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Stray Shot Fired by Teen Kills Lakeside Woman

February 25, 1988|CURTIS L. TAYLOR | Times Staff Writer

An 84-year-old Lakeside woman was killed Wednesday when a stray bullet fired by one of three teen-agers, who were illegally target shooting on a nearby hill, went through her kitchen window and struck her in the upper chest, sheriff's deputies said.

Although an inquiry is continuing, authorities have initially ruled the shooting as accidental.

Rose Cudigan, of the 1300 block of Ha Hana Road, where she had lived for 40 years, was pronounced dead at 9:27 a.m. at AMI Valley Medical Center, where she had been taken by paramedics, authorities said.

Her husband, Raymand L. Cudigan, who was also in the kitchen, was unharmed, and called deputies for help, said Sheriff's Sgt. Danny Goodrich.

Cudigan was so distraught after the shooting that he had to be taken to the hospital, deputies said.

The teen-agers were shooting at a tin can with a .22-caliber rifle at about 8 a.m. on a hill about 100 yards north of the Cudigans' home in Lakeside's Lakeview neighborhood, Goodrich said.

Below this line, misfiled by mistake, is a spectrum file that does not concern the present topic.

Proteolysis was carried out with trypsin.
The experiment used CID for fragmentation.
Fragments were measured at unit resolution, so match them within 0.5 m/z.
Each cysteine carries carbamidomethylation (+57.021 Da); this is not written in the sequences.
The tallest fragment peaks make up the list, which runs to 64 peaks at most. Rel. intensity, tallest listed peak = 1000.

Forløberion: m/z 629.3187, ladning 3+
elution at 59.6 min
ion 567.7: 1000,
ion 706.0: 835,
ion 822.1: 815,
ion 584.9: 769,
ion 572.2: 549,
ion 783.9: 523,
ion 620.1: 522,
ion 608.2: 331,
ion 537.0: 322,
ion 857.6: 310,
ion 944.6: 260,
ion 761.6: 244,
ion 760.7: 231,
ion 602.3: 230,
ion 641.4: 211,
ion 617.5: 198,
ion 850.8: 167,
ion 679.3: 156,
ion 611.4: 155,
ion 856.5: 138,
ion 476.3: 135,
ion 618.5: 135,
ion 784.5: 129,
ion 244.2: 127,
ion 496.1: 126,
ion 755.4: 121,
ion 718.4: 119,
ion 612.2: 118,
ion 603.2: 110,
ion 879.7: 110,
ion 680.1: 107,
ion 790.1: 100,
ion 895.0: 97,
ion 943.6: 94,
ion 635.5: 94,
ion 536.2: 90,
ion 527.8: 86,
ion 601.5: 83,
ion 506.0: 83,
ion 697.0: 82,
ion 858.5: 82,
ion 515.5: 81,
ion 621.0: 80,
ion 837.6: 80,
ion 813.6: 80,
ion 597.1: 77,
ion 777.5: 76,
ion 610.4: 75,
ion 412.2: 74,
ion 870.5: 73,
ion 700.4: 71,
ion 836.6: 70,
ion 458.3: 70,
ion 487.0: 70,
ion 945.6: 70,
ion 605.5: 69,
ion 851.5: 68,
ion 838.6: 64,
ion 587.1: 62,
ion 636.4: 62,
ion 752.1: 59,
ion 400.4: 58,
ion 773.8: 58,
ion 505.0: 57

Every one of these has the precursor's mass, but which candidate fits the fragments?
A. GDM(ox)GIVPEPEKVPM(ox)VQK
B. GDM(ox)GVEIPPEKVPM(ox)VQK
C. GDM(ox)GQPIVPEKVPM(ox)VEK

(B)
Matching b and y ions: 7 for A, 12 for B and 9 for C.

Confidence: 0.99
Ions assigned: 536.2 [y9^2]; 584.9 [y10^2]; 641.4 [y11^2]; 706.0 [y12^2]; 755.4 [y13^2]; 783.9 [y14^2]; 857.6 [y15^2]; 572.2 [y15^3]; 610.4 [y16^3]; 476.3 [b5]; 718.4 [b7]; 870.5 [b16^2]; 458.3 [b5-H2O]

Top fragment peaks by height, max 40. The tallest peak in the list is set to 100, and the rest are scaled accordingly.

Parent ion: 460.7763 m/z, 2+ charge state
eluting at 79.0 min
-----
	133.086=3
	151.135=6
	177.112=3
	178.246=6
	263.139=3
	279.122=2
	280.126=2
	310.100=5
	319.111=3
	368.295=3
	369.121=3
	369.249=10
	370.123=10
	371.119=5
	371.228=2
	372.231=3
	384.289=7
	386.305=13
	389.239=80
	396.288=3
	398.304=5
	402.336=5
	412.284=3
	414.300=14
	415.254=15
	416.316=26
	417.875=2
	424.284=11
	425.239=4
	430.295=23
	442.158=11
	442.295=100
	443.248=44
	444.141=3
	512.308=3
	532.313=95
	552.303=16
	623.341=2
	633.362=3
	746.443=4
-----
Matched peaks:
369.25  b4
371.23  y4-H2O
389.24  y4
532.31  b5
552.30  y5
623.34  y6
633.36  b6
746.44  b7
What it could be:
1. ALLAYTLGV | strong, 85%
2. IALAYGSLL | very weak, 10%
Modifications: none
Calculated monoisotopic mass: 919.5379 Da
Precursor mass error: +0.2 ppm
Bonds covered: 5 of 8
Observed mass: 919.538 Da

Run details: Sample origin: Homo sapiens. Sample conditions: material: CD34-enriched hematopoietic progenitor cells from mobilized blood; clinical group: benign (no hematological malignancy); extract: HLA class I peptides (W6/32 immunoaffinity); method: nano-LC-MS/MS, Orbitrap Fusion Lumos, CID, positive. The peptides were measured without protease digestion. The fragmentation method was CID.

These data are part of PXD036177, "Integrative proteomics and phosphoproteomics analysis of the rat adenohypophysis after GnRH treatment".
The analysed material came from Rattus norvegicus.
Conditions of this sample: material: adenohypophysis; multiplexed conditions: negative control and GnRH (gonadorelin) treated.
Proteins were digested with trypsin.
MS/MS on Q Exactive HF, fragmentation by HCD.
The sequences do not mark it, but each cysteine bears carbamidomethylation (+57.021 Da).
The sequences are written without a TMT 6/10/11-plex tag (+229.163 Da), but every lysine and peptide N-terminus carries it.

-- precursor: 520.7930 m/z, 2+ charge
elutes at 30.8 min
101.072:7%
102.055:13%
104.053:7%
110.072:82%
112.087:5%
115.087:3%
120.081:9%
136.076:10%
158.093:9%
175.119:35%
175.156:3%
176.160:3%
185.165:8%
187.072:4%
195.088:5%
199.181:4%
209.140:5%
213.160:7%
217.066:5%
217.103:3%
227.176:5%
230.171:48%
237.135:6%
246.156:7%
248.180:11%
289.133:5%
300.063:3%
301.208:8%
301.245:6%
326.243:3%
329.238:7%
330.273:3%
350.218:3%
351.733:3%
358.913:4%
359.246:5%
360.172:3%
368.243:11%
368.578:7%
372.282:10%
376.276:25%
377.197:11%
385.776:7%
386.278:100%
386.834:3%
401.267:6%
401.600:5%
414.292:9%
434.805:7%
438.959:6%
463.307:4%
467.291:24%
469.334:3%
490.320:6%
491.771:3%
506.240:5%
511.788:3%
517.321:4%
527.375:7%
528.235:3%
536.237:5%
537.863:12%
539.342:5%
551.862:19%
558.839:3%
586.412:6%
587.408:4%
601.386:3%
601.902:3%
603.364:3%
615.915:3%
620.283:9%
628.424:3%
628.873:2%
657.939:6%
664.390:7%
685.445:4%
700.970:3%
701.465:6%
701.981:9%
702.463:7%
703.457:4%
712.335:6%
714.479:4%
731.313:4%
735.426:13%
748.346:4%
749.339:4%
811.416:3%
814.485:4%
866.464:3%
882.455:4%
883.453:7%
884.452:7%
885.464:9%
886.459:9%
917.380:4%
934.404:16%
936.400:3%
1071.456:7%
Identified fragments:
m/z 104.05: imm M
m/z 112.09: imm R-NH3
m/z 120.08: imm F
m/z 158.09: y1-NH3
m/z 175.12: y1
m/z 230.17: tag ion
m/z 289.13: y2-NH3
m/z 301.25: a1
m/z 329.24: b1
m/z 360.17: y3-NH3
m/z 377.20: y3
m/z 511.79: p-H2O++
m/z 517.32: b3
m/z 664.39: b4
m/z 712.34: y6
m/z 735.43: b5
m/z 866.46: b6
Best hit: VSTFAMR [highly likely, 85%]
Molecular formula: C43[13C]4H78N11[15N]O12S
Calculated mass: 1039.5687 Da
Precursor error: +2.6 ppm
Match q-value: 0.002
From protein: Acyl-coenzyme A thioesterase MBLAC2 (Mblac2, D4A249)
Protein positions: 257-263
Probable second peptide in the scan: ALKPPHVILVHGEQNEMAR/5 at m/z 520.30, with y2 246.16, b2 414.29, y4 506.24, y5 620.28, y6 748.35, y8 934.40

The three 13-year-olds, who were not identified, were taken to the Santee sheriff's station, where they admitted that they had been target shooting with the rifle. The youths were released to their parents.

Lynn Juarez, director of the Ha Hana Christian Preschool, which is about 50 yards from where the teen-agers were shooting, said she heard several gunshots between 8 and 8:30, just before the school's children were getting ready to go outside.

Juarez said that the children were told about the shooting because they had frequently visited the Cudigans.

"The children are very close to the elderly residents in the area, and make cards and pictures to give to them," Juarez said. "They used to go over there to listen to stories from Mr. Cudigan about the foxes that live in the canyon. Just last week the children went over there to give them a cherry tart for Valentine's."

Juarez said people often use the large open field for target practice.

"You hear shots but you don't know how close they are or where they are coming from because of the echoes in the canyon," she said.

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